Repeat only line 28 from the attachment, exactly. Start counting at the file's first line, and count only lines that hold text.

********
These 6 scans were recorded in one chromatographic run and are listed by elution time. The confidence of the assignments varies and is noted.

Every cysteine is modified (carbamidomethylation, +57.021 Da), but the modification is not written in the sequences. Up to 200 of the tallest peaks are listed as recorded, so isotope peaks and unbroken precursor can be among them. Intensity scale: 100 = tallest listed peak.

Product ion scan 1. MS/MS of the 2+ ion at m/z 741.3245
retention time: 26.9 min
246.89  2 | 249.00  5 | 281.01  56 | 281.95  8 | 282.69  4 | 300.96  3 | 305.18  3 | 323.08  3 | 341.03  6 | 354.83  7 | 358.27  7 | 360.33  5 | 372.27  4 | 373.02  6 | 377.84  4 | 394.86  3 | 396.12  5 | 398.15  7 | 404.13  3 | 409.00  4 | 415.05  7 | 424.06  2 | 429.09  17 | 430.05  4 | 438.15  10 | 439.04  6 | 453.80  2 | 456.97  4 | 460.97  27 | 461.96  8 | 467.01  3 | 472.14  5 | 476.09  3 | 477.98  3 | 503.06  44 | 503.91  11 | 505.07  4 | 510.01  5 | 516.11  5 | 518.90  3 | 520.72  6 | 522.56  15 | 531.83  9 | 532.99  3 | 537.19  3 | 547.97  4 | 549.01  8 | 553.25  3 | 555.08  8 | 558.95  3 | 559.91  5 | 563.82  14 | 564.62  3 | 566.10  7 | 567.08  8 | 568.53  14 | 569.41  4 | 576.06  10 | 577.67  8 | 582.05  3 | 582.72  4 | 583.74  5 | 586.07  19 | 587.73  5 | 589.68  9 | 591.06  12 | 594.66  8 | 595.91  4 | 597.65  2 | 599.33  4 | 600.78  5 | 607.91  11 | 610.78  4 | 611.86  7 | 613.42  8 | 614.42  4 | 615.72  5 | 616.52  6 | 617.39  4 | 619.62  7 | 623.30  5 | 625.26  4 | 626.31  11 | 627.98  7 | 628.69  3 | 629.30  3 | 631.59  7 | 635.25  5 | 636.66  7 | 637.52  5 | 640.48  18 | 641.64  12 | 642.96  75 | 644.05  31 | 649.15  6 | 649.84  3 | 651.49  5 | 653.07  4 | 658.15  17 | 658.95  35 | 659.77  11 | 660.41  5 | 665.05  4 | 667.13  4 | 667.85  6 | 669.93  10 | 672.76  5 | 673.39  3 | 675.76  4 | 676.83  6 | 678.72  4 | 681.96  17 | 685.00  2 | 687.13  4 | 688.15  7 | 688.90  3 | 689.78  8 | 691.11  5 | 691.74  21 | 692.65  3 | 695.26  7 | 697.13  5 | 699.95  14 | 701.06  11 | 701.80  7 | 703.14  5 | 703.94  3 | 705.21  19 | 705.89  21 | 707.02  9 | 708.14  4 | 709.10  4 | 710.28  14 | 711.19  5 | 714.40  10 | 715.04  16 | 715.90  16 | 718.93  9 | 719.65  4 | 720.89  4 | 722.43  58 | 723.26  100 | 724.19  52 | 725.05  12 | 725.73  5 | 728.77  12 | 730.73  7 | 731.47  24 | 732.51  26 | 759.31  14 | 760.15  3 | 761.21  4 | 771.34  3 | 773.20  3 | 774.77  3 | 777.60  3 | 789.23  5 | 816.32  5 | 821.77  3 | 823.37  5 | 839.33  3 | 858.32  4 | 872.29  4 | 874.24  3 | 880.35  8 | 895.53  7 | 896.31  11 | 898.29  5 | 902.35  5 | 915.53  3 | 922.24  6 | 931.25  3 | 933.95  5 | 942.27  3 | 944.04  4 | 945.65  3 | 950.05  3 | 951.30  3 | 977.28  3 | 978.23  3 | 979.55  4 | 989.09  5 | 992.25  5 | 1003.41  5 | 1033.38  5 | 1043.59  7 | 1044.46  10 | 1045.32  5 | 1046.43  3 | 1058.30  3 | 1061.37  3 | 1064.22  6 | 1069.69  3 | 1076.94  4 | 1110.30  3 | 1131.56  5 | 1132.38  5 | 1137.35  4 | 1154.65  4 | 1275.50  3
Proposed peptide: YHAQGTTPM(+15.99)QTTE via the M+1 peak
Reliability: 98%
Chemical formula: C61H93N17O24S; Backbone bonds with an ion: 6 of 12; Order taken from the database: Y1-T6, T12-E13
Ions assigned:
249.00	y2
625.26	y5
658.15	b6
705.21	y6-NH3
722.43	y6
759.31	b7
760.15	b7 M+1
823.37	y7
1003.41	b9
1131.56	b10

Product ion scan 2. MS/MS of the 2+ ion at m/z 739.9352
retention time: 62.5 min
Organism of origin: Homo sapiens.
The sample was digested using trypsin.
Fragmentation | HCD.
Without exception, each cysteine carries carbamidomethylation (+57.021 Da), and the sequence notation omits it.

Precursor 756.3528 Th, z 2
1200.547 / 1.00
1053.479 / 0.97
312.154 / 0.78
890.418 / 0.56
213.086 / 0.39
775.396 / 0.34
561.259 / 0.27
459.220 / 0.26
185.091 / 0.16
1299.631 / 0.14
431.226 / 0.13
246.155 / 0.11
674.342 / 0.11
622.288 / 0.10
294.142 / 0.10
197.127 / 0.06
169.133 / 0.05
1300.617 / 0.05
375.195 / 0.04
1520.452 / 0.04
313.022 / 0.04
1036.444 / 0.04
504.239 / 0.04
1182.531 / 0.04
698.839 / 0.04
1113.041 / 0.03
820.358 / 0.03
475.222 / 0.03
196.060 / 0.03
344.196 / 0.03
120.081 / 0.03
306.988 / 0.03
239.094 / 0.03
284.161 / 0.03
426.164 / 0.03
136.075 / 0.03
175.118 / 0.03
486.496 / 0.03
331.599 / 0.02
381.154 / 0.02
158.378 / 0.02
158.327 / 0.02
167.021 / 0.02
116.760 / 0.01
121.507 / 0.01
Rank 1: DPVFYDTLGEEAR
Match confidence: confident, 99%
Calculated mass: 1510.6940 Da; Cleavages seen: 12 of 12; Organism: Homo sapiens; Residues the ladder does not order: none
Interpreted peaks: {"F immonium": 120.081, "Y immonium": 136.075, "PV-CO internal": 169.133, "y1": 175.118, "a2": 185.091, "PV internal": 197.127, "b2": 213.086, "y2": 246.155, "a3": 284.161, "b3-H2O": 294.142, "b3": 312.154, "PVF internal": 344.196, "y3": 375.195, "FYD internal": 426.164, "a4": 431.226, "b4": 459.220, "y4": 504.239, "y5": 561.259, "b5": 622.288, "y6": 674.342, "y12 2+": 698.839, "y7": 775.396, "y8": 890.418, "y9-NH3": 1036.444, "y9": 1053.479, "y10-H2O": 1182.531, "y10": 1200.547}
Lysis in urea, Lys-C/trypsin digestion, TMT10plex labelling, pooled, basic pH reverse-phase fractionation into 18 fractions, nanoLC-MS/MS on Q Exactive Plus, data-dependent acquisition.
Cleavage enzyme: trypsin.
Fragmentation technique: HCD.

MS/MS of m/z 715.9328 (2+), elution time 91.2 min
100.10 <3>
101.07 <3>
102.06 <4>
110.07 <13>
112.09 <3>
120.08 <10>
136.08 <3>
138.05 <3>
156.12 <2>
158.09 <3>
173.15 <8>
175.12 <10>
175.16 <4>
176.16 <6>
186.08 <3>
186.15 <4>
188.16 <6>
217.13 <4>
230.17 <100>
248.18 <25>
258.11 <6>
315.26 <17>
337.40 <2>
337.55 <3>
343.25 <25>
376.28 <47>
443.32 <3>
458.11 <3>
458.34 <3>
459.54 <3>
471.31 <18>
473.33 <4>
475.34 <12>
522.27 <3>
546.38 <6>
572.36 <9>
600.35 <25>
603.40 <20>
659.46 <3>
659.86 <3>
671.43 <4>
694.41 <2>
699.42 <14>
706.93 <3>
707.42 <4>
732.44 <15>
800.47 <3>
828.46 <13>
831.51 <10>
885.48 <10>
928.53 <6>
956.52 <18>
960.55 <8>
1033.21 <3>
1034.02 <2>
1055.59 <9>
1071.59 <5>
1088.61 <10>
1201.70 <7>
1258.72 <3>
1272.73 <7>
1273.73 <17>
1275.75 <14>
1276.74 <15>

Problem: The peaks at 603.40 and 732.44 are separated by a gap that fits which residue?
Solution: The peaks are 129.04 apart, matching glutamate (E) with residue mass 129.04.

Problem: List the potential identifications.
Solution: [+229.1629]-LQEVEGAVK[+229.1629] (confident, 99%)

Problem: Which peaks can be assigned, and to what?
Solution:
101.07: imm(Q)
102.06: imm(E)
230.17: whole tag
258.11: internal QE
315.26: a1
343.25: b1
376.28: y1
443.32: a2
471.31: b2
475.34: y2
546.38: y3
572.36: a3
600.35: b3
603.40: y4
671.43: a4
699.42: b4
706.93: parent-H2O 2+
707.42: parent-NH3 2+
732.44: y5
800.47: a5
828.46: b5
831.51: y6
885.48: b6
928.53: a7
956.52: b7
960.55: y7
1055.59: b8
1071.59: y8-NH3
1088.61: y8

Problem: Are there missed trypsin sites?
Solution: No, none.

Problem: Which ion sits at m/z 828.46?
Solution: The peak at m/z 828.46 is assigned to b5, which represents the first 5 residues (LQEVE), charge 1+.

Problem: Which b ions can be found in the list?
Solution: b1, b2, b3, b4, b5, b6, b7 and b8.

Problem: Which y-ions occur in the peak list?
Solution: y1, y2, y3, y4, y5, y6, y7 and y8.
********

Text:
1053.479 / 0.97